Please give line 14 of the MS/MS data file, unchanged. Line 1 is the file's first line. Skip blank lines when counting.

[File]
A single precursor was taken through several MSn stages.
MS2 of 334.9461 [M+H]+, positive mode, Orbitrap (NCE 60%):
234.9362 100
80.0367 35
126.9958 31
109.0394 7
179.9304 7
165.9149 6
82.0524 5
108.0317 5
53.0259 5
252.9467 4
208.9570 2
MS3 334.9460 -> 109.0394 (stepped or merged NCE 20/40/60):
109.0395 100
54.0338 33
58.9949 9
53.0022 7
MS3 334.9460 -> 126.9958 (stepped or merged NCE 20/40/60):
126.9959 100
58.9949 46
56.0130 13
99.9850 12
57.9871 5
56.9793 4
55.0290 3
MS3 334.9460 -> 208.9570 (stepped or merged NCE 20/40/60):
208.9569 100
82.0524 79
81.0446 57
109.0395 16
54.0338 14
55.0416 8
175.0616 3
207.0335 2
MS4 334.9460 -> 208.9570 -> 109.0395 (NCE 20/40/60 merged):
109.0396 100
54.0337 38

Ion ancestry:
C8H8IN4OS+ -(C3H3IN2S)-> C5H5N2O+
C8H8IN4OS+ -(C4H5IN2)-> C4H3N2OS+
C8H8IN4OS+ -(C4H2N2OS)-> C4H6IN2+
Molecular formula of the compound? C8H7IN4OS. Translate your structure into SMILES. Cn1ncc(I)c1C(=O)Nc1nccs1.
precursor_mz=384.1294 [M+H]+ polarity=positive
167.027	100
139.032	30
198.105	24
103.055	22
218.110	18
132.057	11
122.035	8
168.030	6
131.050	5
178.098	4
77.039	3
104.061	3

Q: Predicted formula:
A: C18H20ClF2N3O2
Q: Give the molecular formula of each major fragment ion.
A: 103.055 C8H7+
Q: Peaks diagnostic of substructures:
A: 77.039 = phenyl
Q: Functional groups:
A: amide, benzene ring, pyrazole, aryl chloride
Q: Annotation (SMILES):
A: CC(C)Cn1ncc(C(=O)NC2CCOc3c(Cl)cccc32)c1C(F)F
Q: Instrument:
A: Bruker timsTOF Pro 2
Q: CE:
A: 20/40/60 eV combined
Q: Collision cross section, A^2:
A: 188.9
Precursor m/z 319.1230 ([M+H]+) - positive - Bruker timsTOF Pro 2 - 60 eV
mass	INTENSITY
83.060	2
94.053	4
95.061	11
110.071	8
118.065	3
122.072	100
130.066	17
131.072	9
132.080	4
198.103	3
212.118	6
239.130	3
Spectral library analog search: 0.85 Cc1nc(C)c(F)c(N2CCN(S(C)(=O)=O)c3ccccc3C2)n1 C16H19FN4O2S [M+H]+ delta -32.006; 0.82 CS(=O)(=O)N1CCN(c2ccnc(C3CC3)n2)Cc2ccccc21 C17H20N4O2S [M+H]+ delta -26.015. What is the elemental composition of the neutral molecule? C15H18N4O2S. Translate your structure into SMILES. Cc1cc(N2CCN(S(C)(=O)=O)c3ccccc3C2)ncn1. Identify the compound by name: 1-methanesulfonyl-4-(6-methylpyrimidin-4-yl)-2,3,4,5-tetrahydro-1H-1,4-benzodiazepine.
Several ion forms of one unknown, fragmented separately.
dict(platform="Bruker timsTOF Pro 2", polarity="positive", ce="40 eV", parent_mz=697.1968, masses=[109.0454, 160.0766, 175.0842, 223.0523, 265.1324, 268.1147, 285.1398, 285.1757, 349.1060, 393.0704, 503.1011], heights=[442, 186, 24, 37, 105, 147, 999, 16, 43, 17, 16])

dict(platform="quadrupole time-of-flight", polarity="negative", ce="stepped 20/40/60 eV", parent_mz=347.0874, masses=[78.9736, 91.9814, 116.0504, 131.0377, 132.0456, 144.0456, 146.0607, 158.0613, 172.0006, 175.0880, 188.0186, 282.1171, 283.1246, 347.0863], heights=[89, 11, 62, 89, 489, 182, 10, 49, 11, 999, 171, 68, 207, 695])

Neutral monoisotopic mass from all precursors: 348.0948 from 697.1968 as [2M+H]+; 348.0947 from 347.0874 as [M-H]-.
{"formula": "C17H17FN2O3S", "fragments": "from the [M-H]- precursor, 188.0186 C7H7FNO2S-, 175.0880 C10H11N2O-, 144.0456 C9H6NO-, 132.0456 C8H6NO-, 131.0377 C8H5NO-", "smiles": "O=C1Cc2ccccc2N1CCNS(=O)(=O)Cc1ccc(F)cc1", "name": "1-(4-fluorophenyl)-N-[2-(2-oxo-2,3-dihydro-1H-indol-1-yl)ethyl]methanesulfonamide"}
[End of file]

MS3 334.9460 -> 109.0394 (stepped or merged NCE 20/40/60):